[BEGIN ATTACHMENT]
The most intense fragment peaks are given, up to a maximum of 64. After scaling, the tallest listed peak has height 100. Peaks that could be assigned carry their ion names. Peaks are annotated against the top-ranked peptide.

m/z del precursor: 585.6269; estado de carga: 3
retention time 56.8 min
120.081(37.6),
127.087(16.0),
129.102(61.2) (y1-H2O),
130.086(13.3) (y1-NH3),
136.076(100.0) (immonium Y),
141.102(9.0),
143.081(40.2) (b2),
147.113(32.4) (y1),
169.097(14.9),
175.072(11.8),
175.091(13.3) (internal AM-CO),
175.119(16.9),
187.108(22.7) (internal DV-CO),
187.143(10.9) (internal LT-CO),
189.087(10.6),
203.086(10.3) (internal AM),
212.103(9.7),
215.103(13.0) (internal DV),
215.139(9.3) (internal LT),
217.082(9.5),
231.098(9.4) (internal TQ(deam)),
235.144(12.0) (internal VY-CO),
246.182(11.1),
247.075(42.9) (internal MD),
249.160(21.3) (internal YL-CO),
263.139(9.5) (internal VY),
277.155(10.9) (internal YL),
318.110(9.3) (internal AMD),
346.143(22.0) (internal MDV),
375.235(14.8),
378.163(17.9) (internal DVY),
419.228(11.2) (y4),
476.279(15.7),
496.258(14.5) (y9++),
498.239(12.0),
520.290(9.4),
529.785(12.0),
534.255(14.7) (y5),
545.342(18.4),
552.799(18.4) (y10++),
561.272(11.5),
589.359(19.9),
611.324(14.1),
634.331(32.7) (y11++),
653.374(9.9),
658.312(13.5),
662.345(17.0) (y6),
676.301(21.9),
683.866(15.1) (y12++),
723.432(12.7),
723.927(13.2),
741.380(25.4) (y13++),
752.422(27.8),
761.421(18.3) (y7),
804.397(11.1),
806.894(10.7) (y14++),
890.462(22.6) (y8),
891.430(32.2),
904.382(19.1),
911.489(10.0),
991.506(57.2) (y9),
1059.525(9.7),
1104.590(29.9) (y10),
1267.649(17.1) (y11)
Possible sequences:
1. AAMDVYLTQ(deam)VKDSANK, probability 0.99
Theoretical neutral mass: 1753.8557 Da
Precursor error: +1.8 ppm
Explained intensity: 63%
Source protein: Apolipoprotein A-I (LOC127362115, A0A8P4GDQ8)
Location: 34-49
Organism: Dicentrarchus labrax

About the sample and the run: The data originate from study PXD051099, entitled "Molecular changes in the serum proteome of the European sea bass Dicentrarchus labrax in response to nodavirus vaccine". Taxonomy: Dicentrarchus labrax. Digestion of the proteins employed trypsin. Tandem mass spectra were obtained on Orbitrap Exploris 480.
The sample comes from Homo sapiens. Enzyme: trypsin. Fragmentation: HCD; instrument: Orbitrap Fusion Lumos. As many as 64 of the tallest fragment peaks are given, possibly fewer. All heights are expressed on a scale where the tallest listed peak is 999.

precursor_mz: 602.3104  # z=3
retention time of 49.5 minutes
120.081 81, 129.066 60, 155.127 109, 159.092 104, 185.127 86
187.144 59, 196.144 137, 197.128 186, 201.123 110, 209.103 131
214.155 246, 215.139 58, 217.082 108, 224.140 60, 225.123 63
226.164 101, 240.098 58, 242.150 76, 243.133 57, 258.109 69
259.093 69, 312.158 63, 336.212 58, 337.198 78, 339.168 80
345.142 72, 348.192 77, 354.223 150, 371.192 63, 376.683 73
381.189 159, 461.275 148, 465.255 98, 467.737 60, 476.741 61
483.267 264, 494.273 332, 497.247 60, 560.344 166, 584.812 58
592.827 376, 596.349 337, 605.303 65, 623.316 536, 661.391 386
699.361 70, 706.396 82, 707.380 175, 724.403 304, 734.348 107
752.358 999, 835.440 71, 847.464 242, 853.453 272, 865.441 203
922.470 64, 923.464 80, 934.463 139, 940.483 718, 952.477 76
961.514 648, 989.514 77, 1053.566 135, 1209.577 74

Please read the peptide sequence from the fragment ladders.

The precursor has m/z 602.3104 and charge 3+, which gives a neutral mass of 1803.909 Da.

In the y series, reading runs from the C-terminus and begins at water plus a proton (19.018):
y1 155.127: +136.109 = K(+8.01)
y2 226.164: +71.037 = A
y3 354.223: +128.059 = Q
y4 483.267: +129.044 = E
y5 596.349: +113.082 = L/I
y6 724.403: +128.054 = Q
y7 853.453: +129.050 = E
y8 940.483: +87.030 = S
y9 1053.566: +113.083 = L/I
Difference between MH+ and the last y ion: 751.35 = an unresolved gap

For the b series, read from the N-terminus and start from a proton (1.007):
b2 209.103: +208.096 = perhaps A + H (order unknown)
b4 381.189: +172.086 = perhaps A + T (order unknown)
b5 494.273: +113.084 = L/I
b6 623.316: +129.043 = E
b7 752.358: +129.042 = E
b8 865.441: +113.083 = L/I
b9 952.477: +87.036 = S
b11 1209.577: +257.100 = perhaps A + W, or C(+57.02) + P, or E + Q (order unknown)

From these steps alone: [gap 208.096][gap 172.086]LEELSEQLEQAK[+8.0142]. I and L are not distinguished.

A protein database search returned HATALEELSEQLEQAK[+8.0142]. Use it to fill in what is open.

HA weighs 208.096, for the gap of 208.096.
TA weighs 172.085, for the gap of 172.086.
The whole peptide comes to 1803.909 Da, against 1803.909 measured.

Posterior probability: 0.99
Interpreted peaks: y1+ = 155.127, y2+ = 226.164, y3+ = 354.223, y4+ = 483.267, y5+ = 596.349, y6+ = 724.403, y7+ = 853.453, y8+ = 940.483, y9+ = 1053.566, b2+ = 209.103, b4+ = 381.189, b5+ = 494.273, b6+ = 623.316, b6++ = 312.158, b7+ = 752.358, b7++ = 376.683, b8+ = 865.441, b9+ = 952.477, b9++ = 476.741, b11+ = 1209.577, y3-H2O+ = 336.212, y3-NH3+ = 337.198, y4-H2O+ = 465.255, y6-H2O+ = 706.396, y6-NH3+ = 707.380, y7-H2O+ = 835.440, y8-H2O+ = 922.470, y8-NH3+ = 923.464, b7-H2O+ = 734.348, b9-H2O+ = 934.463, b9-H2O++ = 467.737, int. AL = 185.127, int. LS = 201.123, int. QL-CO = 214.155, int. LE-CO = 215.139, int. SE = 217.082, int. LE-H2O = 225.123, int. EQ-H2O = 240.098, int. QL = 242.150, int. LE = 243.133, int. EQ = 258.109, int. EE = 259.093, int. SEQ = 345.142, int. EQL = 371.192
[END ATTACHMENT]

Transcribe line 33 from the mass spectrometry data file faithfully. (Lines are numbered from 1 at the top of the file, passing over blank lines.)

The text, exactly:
375.235(14.8),